Open Access Research article

Evidence for different mechanisms of ‘unhooking’ for melphalan and cisplatin-induced DNA interstrand cross-links in vitro and in clinical acquired resistant tumour samples

Victoria J Spanswick1, Helen L Lowe1, Claire Newton1, John P Bingham1, Alessia Bagnobianchi1, Konstantinos Kiakos1, Charles Craddock2, Jonathan A Ledermann3, Daniel Hochhauser1 and John A Hartley1*

Author Affiliations

1 CR-UK Drug-DNA Interactions Research Group, UCL Cancer Institute, Paul O’Gorman Building, 72 Huntley Street, London, WC1E 6BT, UK

2 Centre for Clinical Haematology, Queen Elizabeth Hospital, Birmingham B15 2TH, UK

3 CR-UK/UCL Cancer Clinical Trials Centre, London, UK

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BMC Cancer 2012, 12:436  doi:10.1186/1471-2407-12-436

Published: 28 September 2012



DNA interstrand cross-links (ICLs) are critical lesions produced by several cancer chemotherapy agents including platinum drugs and nitrogen mustards. We have previously shown in haematological (multiple myeloma) and solid tumours (ovarian cancer) that clinical sensitivity to such agents can result from a defect in DNA ICL processing leading to their persistence. Conversely, enhanced repair can result in clinical acquired resistance following chemotherapy. The repair of ICLs is complex but it is assumed that the ‘unhooking’ step is common to all ICLs.


Using a modification of the single cell gel electrophoresis (Comet) assay we measured the formation and unhooking of melphalan and cisplatin-induced ICLs in cell lines and clinical samples. DNA damage response in the form of γ-H2AX foci formation and the formation of RAD51 foci as a marker of homologous recombination were also determined. Real-time PCR of 84 genes involved in DNA damage signalling pathways was also examined pre- and post-treatment.


Plasma cells from multiple myeloma patients known to be clinically resistant to melphalan showed significant unhooking of melphalan-induced ICLs at 48 hours, but did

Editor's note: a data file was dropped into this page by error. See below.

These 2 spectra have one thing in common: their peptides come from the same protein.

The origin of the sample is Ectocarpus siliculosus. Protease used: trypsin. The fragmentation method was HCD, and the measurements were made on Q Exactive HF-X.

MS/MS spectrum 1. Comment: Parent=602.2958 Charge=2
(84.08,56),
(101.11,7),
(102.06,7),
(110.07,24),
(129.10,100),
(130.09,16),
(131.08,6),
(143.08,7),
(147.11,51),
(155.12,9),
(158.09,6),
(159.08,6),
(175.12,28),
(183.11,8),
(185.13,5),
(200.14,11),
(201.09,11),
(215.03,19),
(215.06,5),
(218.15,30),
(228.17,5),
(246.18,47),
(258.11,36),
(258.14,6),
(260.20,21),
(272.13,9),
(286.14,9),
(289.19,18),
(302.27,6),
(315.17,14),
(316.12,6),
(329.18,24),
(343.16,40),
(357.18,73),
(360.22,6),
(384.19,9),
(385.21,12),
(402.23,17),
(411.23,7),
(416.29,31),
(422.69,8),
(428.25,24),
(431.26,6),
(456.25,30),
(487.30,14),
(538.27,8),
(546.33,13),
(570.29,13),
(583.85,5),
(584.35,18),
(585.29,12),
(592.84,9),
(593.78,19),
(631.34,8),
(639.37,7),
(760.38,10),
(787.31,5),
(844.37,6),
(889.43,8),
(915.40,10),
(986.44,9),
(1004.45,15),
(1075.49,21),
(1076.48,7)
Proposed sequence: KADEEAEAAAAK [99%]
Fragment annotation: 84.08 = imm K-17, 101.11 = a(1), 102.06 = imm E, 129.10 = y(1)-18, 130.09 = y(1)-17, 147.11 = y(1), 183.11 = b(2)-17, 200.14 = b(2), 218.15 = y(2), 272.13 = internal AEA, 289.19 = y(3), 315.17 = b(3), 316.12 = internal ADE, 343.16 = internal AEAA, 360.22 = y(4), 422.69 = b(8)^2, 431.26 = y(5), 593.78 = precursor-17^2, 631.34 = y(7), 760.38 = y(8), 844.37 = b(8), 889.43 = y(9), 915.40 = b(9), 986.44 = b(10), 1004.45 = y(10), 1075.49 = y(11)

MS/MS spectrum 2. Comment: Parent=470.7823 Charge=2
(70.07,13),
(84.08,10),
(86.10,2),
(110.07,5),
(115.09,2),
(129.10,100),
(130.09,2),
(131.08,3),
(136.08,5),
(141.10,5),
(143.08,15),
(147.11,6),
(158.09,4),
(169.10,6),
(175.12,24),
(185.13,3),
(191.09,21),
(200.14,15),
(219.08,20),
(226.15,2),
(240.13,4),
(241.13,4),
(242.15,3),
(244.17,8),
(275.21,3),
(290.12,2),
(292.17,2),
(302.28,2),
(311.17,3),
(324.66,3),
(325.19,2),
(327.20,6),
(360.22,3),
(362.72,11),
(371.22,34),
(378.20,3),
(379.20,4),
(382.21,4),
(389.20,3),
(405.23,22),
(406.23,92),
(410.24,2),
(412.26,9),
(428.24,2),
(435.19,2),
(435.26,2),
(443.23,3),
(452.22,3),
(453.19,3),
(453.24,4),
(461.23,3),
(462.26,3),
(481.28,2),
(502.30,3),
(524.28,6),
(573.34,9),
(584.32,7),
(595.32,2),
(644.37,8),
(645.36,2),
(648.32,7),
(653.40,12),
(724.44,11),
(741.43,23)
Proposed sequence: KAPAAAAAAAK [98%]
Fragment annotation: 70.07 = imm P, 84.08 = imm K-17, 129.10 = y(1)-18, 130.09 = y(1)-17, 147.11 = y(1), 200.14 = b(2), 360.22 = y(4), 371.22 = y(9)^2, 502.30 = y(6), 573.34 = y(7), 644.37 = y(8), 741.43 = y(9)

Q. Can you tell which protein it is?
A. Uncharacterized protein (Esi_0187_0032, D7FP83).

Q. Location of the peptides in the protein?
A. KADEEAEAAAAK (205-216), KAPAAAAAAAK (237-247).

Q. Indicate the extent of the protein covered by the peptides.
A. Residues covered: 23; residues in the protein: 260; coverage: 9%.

unhook cisplatin-induced ICLs. In ovarian cancer cells obtained from patients following platinum-based chemotherapy, unhooking of cisplatin-induced ICLs was observed at 48 hours, but no unhooking of melphalan-induced ICLs. In vitro, A549 cells were proficient at unhooking both melphalan and cisplatin-induced ICLs. γ-H2AX foci formation closely followed the formation of ICLs for both drugs, and rapidly declined following the peak of formation. RPMI8226 cells unhooked melphalan, but
cisplatin-induced ICLs. In these cells, although cross-links form with cisplatin, the γ-H2AX response is weak. In A549 cells, addition of 3nM gemcitabine resulted in complete inhibition of cisplatin-induced ICL unhooking but no effect on repair of melphalan ICLs. The RAD51 foci response was both drug and cell line specific. Real time PCR studies highlighted differences in the damage response to melphalan and cisplatin following equi-ICL forming doses.


These data suggest that the mechanisms by which melphalan and cisplatin-induced ICLs are ‘unhooked’ in vitro are distinct, and the mechanisms of clinical acquired resistance involving repair of ICLs, are drug specific.

DNA interstrand cross-linking; Acquired drug resistance; DNA repair; DNA cross-linking agent; Melphalan; Cisplatin; Multiple myeloma; Ovarian cancer; DNA damage response